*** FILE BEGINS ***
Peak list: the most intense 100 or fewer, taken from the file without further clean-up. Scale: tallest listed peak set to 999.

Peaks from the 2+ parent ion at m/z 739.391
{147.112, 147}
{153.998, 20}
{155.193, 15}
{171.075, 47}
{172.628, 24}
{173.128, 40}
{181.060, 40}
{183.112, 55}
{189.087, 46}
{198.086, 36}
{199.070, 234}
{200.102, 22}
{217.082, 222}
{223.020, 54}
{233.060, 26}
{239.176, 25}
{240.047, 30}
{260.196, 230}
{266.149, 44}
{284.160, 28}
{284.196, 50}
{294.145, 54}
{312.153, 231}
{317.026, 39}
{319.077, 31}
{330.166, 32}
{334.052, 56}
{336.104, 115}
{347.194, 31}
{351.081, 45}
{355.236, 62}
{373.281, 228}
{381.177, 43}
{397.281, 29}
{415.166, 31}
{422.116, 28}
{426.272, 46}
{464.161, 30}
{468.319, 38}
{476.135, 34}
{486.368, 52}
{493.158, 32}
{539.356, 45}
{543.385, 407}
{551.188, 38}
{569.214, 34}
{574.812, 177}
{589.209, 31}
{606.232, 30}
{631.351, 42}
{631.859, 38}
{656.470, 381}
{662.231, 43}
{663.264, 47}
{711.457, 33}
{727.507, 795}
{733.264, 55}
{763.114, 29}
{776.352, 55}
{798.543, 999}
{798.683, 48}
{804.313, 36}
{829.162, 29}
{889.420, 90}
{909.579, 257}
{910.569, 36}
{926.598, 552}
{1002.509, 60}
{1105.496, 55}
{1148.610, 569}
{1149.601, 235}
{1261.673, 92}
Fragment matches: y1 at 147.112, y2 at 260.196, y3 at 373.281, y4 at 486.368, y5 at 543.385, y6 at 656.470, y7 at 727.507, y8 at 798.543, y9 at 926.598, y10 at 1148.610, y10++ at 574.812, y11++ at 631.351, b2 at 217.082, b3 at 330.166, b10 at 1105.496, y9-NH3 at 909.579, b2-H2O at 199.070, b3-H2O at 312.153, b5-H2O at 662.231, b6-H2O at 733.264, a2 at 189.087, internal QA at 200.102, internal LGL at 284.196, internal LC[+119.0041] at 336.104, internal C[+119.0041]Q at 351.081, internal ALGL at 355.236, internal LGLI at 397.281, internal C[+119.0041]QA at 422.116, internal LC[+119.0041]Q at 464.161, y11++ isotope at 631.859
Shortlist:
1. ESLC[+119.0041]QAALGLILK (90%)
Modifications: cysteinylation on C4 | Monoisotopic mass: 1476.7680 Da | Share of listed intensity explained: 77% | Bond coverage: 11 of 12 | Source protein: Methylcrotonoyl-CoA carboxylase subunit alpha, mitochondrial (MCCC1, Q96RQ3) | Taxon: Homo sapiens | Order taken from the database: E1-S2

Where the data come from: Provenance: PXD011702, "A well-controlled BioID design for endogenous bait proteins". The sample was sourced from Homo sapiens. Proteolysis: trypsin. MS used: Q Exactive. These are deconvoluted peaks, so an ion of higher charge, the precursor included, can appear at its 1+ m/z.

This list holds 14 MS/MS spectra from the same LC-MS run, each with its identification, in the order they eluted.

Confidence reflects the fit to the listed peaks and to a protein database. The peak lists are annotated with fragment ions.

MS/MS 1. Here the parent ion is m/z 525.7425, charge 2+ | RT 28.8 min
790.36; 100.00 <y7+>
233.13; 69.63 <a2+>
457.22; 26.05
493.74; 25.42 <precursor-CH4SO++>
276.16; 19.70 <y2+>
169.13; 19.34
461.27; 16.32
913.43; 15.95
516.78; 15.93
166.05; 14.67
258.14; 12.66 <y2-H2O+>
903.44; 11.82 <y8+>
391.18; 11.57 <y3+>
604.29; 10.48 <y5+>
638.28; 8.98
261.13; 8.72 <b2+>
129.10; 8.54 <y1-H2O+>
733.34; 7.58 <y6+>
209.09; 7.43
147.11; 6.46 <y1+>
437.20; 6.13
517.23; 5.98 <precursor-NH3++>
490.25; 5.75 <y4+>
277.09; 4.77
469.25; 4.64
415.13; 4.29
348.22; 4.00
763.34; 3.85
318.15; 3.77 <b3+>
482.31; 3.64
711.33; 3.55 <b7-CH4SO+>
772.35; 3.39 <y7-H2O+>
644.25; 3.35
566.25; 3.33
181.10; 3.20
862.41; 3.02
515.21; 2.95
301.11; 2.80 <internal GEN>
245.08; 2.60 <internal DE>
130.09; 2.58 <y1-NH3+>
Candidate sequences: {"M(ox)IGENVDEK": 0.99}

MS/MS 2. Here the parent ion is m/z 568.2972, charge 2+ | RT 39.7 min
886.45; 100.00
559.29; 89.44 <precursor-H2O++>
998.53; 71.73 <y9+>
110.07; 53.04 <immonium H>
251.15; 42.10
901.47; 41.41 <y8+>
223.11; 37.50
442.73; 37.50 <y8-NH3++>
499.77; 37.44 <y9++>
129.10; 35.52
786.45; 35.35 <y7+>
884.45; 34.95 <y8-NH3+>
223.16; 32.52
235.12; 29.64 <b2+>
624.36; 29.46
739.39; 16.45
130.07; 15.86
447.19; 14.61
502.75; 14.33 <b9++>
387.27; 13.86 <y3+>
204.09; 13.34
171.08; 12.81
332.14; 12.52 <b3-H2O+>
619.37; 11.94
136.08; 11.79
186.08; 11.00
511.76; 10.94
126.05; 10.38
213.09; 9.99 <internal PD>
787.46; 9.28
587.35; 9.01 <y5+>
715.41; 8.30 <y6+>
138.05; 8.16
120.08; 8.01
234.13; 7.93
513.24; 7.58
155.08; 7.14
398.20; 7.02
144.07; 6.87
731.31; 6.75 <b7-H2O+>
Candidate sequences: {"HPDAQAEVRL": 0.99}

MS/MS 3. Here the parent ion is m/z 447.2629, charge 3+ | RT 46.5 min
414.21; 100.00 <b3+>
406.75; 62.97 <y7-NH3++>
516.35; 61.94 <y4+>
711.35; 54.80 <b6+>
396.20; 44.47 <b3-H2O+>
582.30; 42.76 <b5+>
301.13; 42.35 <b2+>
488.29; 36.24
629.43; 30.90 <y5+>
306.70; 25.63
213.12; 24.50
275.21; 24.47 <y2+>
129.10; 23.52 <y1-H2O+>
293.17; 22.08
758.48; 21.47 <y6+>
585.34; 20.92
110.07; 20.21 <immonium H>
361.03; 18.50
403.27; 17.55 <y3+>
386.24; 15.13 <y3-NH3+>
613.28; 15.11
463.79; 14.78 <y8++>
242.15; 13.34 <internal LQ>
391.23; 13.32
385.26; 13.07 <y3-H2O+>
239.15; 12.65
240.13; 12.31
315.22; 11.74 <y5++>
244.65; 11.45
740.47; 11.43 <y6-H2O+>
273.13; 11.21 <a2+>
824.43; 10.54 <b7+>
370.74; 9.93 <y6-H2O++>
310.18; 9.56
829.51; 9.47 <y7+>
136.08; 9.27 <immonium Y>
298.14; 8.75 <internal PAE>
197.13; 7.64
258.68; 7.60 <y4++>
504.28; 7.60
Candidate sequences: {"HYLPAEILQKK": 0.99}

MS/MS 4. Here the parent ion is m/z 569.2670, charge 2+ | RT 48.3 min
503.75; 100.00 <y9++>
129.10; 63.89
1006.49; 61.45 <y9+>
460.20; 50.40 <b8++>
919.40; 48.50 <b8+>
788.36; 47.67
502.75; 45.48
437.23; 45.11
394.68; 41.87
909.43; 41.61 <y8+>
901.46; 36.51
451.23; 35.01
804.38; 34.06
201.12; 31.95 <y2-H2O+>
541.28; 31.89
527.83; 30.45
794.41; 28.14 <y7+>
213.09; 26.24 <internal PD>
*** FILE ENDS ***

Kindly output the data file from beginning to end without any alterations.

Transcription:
Peak list: the most intense 100 or fewer, taken from the file without further clean-up. Scale: tallest listed peak set to 999.

Peaks from the 2+ parent ion at m/z 739.391
{147.112, 147}
{153.998, 20}
{155.193, 15}
{171.075, 47}
{172.628, 24}
{173.128, 40}
{181.060, 40}
{183.112, 55}
{189.087, 46}
{198.086, 36}
{199.070, 234}
{200.102, 22}
{217.082, 222}
{223.020, 54}
{233.060, 26}
{239.176, 25}
{240.047, 30}
{260.196, 230}
{266.149, 44}
{284.160, 28}
{284.196, 50}
{294.145, 54}
{312.153, 231}
{317.026, 39}
{319.077, 31}
{330.166, 32}
{334.052, 56}
{336.104, 115}
{347.194, 31}
{351.081, 45}
{355.236, 62}
{373.281, 228}
{381.177, 43}
{397.281, 29}
{415.166, 31}
{422.116, 28}
{426.272, 46}
{464.161, 30}
{468.319, 38}
{476.135, 34}
{486.368, 52}
{493.158, 32}
{539.356, 45}
{543.385, 407}
{551.188, 38}
{569.214, 34}
{574.812, 177}
{589.209, 31}
{606.232, 30}
{631.351, 42}
{631.859, 38}
{656.470, 381}
{662.231, 43}
{663.264, 47}
{711.457, 33}
{727.507, 795}
{733.264, 55}
{763.114, 29}
{776.352, 55}
{798.543, 999}
{798.683, 48}
{804.313, 36}
{829.162, 29}
{889.420, 90}
{909.579, 257}
{910.569, 36}
{926.598, 552}
{1002.509, 60}
{1105.496, 55}
{1148.610, 569}
{1149.601, 235}
{1261.673, 92}
Fragment matches: y1 at 147.112, y2 at 260.196, y3 at 373.281, y4 at 486.368, y5 at 543.385, y6 at 656.470, y7 at 727.507, y8 at 798.543, y9 at 926.598, y10 at 1148.610, y10++ at 574.812, y11++ at 631.351, b2 at 217.082, b3 at 330.166, b10 at 1105.496, y9-NH3 at 909.579, b2-H2O at 199.070, b3-H2O at 312.153, b5-H2O at 662.231, b6-H2O at 733.264, a2 at 189.087, internal QA at 200.102, internal LGL at 284.196, internal LC[+119.0041] at 336.104, internal C[+119.0041]Q at 351.081, internal ALGL at 355.236, internal LGLI at 397.281, internal C[+119.0041]QA at 422.116, internal LC[+119.0041]Q at 464.161, y11++ isotope at 631.859
Shortlist:
1. ESLC[+119.0041]QAALGLILK (90%)
Modifications: cysteinylation on C4 | Monoisotopic mass: 1476.7680 Da | Share of listed intensity explained: 77% | Bond coverage: 11 of 12 | Source protein: Methylcrotonoyl-CoA carboxylase subunit alpha, mitochondrial (MCCC1, Q96RQ3) | Taxon: Homo sapiens | Order taken from the database: E1-S2

Where the data come from: Provenance: PXD011702, "A well-controlled BioID design for endogenous bait proteins". The sample was sourced from Homo sapiens. Proteolysis: trypsin. MS used: Q Exactive. These are deconvoluted peaks, so an ion of higher charge, the precursor included, can appear at its 1+ m/z.

This list holds 14 MS/MS spectra from the same LC-MS run, each with its identification, in the order they eluted.

Confidence reflects the fit to the listed peaks and to a protein database. The peak lists are annotated with fragment ions.

MS/MS 1. Here the parent ion is m/z 525.7425, charge 2+ | RT 28.8 min
790.36; 100.00 <y7+>
233.13; 69.63 <a2+>
457.22; 26.05
493.74; 25.42 <precursor-CH4SO++>
276.16; 19.70 <y2+>
169.13; 19.34
461.27; 16.32
913.43; 15.95
516.78; 15.93
166.05; 14.67
258.14; 12.66 <y2-H2O+>
903.44; 11.82 <y8+>
391.18; 11.57 <y3+>
604.29; 10.48 <y5+>
638.28; 8.98
261.13; 8.72 <b2+>
129.10; 8.54 <y1-H2O+>
733.34; 7.58 <y6+>
209.09; 7.43
147.11; 6.46 <y1+>
437.20; 6.13
517.23; 5.98 <precursor-NH3++>
490.25; 5.75 <y4+>
277.09; 4.77
469.25; 4.64
415.13; 4.29
348.22; 4.00
763.34; 3.85
318.15; 3.77 <b3+>
482.31; 3.64
711.33; 3.55 <b7-CH4SO+>
772.35; 3.39 <y7-H2O+>
644.25; 3.35
566.25; 3.33
181.10; 3.20
862.41; 3.02
515.21; 2.95
301.11; 2.80 <internal GEN>
245.08; 2.60 <internal DE>
130.09; 2.58 <y1-NH3+>
Candidate sequences: {"M(ox)IGENVDEK": 0.99}

MS/MS 2. Here the parent ion is m/z 568.2972, charge 2+ | RT 39.7 min
886.45; 100.00
559.29; 89.44 <precursor-H2O++>
998.53; 71.73 <y9+>
110.07; 53.04 <immonium H>
251.15; 42.10
901.47; 41.41 <y8+>
223.11; 37.50
442.73; 37.50 <y8-NH3++>
499.77; 37.44 <y9++>
129.10; 35.52
786.45; 35.35 <y7+>
884.45; 34.95 <y8-NH3+>
223.16; 32.52
235.12; 29.64 <b2+>
624.36; 29.46
739.39; 16.45
130.07; 15.86
447.19; 14.61
502.75; 14.33 <b9++>
387.27; 13.86 <y3+>
204.09; 13.34
171.08; 12.81
332.14; 12.52 <b3-H2O+>
619.37; 11.94
136.08; 11.79
186.08; 11.00
511.76; 10.94
126.05; 10.38
213.09; 9.99 <internal PD>
787.46; 9.28
587.35; 9.01 <y5+>
715.41; 8.30 <y6+>
138.05; 8.16
120.08; 8.01
234.13; 7.93
513.24; 7.58
155.08; 7.14
398.20; 7.02
144.07; 6.87
731.31; 6.75 <b7-H2O+>
Candidate sequences: {"HPDAQAEVRL": 0.99}

MS/MS 3. Here the parent ion is m/z 447.2629, charge 3+ | RT 46.5 min
414.21; 100.00 <b3+>
406.75; 62.97 <y7-NH3++>
516.35; 61.94 <y4+>
711.35; 54.80 <b6+>
396.20; 44.47 <b3-H2O+>
582.30; 42.76 <b5+>
301.13; 42.35 <b2+>
488.29; 36.24
629.43; 30.90 <y5+>
306.70; 25.63
213.12; 24.50
275.21; 24.47 <y2+>
129.10; 23.52 <y1-H2O+>
293.17; 22.08
758.48; 21.47 <y6+>
585.34; 20.92
110.07; 20.21 <immonium H>
361.03; 18.50
403.27; 17.55 <y3+>
386.24; 15.13 <y3-NH3+>
613.28; 15.11
463.79; 14.78 <y8++>
242.15; 13.34 <internal LQ>
391.23; 13.32
385.26; 13.07 <y3-H2O+>
239.15; 12.65
240.13; 12.31
315.22; 11.74 <y5++>
244.65; 11.45
740.47; 11.43 <y6-H2O+>
273.13; 11.21 <a2+>
824.43; 10.54 <b7+>
370.74; 9.93 <y6-H2O++>
310.18; 9.56
829.51; 9.47 <y7+>
136.08; 9.27 <immonium Y>
298.14; 8.75 <internal PAE>
197.13; 7.64
258.68; 7.60 <y4++>
504.28; 7.60
Candidate sequences: {"HYLPAEILQKK": 0.99}

MS/MS 4. Here the parent ion is m/z 569.2670, charge 2+ | RT 48.3 min
503.75; 100.00 <y9++>
129.10; 63.89
1006.49; 61.45 <y9+>
460.20; 50.40 <b8++>
919.40; 48.50 <b8+>
788.36; 47.67
502.75; 45.48
437.23; 45.11
394.68; 41.87
909.43; 41.61 <y8+>
901.46; 36.51
451.23; 35.01
804.38; 34.06
201.12; 31.95 <y2-H2O+>
541.28; 31.89
527.83; 30.45
794.41; 28.14 <y7+>
213.09; 26.24 <internal PD>